WWII Memories
Personal Histories of World War Two

Welton in World War II (Memoir 1)

This is a record of an interview with Mrs Doreen Putnam of Welton.

She was interviewed on 27 November 2001, by James Wood, Daniel Doris, Ashley Kennington and Stephen Hutchenson-Pearce.


I lived in the village near the church when the war started.

You didn't go far in those days.

You never went into Hull on your own on a bus.

I was a child, about ten, when the war started and I remember the first air-raid warning.

It was a terrible wailing noise and I didn't realise that it was an air raid warning, so I went and woke my father up.

My Dad said, "Oh, it's all right, go back to bed, it's only the air raid siren."

By then my mother had died, you see, and I was the housekeeper and I had to teach myself to cook, because by the time I was old enough to go to cookery classes at the school the war had started and everything was rationed.

I had to teach myself to do a lot of other things, too.

We didn't know really that there was a war out here in the villages.

Welton seemed a lot further from Hull than it is today, because there were long, lonely roads, this school was not built and there was a wood here which I used to play in when I was a little girl.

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At school

When we were at school the headmaster said we had to do all the windows.

We had to criss-cross them with this white tape, so that if a bomb dropped nearby, glass wouldn't fly all over.

At Welton school in the office, even now, they haven't been cleaned since I left and there's still the marks where the tape was.

That's up in the store room.

Then we had to have the windows in the cloakroom bricked up because that was going to be the air raid shelter and also down in the boiler house.

You were lucky if you got down there, because it was nice and warm in the winter time.

That was also a type of air raid shelter, though if the school had been bombed you would have been buried alive, but people didn't think of that then.

Anyone who lived in the village, if they could get home within 2 minutes of the siren first starting, you were allowed to go home and sometimes you could take a friend with you.

I practised 'til I could get home well within 2 minutes and then I used to get the dinner ready for my 2 brothers and myself, because there was no one looking after us.

So, that suited me when the siren went in the morning, because there was no school canteen there and we used to have to go home every dinner time.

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Home Life

Those that lived at Melton that came to Welton school (and some came from Brough and some came from Elloughton), they had to go into the shelters that were bricked up and built in.

If the siren went in the mid afternoon, by the time the all clear went you never went back to school.

It was like a half day holiday nearly.

So, that suited me as well, because we lived in a cottage where there was no water.

We carried water in buckets from a tap in the village.

We'd no electricity and only had one gas lamp.

We had to use candles if we wanted to work in the kitchen or go upstairs to bed.

So a holiday suited me, because to boil a kettle we had to light a fire first before we could get any hot water.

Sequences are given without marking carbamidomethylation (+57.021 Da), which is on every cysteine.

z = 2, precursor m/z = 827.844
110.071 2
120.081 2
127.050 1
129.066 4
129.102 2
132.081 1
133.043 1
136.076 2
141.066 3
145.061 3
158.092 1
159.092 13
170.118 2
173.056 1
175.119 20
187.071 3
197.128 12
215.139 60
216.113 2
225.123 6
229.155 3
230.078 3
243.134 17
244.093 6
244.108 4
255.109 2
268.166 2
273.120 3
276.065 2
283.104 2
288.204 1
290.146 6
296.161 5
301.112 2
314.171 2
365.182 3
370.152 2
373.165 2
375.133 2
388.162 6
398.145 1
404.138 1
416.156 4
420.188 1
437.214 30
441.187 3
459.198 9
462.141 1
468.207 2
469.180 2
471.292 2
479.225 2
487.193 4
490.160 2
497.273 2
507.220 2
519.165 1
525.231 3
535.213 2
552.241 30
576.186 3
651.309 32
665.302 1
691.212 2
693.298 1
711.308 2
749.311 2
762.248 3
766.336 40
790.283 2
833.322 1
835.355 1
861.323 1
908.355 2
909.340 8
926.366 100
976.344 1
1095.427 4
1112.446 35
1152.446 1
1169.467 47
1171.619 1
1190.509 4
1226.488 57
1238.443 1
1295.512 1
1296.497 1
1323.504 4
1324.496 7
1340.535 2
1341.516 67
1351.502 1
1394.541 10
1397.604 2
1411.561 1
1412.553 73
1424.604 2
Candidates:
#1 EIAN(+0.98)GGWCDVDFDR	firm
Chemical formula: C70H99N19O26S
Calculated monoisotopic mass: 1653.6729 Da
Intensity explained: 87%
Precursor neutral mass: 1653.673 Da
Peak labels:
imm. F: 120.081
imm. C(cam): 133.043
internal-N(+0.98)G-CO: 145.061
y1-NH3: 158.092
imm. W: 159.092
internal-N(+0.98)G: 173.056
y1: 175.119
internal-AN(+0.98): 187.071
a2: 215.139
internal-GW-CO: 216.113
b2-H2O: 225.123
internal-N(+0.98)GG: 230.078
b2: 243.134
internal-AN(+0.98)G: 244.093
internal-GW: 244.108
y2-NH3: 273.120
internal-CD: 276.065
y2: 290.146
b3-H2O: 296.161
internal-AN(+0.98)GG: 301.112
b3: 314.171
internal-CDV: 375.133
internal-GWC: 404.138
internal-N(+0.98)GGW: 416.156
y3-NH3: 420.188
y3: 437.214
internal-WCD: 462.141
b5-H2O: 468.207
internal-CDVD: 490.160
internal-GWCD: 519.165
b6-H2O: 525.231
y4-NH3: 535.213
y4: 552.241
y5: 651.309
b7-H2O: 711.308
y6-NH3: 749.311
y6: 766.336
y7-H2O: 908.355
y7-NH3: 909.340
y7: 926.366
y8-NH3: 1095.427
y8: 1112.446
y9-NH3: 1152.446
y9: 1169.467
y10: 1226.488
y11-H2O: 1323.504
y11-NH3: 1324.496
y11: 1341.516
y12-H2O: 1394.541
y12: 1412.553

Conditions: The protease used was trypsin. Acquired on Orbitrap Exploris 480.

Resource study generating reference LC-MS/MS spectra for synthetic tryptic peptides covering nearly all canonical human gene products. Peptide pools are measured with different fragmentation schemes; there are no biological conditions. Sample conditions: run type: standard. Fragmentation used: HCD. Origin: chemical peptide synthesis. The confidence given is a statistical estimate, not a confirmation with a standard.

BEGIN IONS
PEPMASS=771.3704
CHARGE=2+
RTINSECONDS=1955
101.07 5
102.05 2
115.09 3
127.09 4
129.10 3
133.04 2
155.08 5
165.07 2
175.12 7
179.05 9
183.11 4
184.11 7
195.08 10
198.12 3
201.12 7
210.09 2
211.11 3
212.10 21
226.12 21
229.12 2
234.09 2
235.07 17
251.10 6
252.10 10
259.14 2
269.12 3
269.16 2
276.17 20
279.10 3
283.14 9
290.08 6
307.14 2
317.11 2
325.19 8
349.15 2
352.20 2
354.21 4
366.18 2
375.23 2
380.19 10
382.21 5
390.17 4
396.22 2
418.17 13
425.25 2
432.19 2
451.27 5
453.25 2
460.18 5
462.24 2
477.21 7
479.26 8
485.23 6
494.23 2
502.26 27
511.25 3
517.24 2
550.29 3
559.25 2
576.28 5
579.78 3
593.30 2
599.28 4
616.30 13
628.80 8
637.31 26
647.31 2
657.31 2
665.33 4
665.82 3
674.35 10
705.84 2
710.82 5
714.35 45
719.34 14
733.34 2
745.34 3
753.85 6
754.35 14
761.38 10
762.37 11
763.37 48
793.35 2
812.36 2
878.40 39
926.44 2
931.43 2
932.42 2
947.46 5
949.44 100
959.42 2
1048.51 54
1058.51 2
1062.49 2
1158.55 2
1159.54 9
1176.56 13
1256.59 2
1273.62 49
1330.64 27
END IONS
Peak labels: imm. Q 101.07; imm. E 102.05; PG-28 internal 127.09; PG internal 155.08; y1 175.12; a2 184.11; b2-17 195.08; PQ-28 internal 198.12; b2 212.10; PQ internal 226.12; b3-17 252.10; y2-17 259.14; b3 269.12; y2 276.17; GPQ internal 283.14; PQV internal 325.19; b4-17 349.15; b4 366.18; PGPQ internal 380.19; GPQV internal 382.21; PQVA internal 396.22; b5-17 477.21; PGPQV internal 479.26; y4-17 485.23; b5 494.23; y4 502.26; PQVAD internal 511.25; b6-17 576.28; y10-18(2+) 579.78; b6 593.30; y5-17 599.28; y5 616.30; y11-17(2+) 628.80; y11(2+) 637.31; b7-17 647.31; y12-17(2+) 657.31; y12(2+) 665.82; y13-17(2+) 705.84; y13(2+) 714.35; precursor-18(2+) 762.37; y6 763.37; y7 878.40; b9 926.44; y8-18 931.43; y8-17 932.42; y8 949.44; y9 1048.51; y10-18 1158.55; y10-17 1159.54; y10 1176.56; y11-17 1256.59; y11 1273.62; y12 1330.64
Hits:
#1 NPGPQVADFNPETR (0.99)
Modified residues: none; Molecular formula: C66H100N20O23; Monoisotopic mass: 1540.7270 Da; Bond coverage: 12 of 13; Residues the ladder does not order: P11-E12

I was once reading in bed, which I wasn't really allowed to do.

I had the candle at the side of the bed and I pulled the sheet and the candle went out.

I was just going off to sleep, when I suddenly saw flames and I'd set the corner of the sheet on fire.

I grabbed it, smothered it and shouted for my father and the sheet was smoking, so I got a lecture.

It was so easily done.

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Rations and Rabbits

Then rationing came in in 1940 and I'd never even heard of margarine, because I'd been brought up on a farm and we always had best butter, cream, goat's milk, cow's milk, things like that.

Suddenly on the rations you got this margarine, and it was horrible.

You got so much butter and so much margarine and I had to go and ask my neighbour, because I didn't know whether you spread it on bread, whether you cooked with it, whether you fried with it, or what you did, because I'd never ever seen this horrible looking stuff.

So, I had to teach myself to ration these rations out equally between my 2 brothers, my father and myself and it was very hard to have to do that.

But in another way we were lucky, because around here there was the corn fields and then they were harvesting nearly to the middle of the cornfields and we all went rabbiting.

Now, you might think that's terrible, but you killed rabbits with a stick to the back of the head.

At 10 years of age I was taught to kill, skin and cook a rabbit and you could roast it, stew it, put it in a pie and you had a good meal.

It eked out your meat ration, because you didn't get much meat ration and some of that was horse meat anyway.

You didn't kill rabbits for the sake of killing them, you killed them to fill empty stomachs and if you had more rabbits than you needed you gave them to neighbours.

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I mean the old lady next to us, we kept her supplied with rabbits, 'cause they only got 10 shillings a week pension, the old people - which is 50p today - and that had to last a whole week.

They had to pay their rent, buy food, buy their coal, buy everything.

So, if they got a rabbit that was extra and it lasted them for a day or two.

My father was in business and he had a lot of farming friends and my youngest brother and I used to bike to these farms and we'd get eggs, extra eggs, which helped with the cooking and the protein.

During the war you were so hungry you ate everything that was put before you, you didn't waste a thing.

There wasn't much bread and what they did during the war, to make the bread look whiter, was to put chalk in it.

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Bombers over Welton

We had one stick of bombs dropped from the direction of Welton Wold.

It came in a line and the last bomb dropped near Lowfield Lane, in the fish ponds of the big house (Welton House).

It made a big hole in the main road as well as in the field.

I'd gone to see a friend at Gibson Lane in Melton at the time, who lived in one of the wooden bungalows.

The siren went and I hadn't told my father or anybody where I'd gone, I'd just gone to Melton with my friend.